The CCA recently considered this issue in Woodall v. State. I say they “considered" it – actually the Court was careful not to provide a definite holding on the matter. Instead, it punted the case on procedural (waiver) grounds. Nonetheless, the CCA did provide some dicta that is a helpful insight into its thinking.
We believe that, under the facts of this case, memory loss did not render [the witness] “absent” for Confrontation Clause purposes…The Supreme Court has generally rejected the notion that a present and testifying witness is nevertheless absent for confrontation purposes if the witness suffer from memory loss.Curiously, the CCA cites only pre-Crawford cases. For example, citing a 1970 Supreme Court case, the CCA quoted the concurring opinion of Justice Harlan, in which he opined that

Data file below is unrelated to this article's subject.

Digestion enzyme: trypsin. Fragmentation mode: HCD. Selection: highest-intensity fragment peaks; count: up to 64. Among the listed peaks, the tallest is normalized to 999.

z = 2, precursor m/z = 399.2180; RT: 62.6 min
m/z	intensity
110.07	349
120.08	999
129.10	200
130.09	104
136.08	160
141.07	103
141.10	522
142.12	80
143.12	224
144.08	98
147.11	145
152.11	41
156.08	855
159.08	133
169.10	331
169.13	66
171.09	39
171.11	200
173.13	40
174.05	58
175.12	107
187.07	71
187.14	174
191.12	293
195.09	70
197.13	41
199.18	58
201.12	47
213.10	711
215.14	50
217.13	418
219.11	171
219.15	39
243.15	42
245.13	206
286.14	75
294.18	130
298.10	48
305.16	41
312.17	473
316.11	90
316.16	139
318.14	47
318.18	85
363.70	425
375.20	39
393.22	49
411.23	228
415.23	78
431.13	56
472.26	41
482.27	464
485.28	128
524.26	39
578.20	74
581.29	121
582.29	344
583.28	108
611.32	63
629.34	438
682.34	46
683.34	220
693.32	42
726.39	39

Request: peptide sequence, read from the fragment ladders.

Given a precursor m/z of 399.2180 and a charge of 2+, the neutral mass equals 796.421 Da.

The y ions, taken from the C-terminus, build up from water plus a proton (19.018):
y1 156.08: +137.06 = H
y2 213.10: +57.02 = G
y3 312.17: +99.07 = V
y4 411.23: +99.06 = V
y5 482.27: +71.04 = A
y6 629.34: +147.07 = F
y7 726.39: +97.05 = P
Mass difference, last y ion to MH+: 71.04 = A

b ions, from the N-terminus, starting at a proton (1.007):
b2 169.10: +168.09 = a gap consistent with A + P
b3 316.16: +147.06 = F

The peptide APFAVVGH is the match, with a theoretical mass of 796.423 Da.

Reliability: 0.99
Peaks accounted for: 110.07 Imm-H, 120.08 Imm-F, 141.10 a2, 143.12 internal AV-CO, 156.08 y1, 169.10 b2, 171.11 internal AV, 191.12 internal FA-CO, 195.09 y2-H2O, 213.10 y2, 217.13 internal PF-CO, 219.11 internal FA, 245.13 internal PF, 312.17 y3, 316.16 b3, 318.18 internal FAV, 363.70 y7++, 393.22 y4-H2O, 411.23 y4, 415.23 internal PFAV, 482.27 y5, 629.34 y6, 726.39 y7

a witness’s lack of memory should have no Sixth Amendment Consequence.However, the legal landscape has drastically changed since the time of Justice Harlan’s opinion. I doubt Scalia would agree with such reasoning today. Then again, as a strict constructionist, maybe he would. If the witness is available at trial, even if she cannot remember anything, is that enough to satisfy the 6th Amendment? I would argue NO, but perhaps I’m wrong. Either way, we will not find out with the Woodall case, because the CCA passed on the ultimate issue.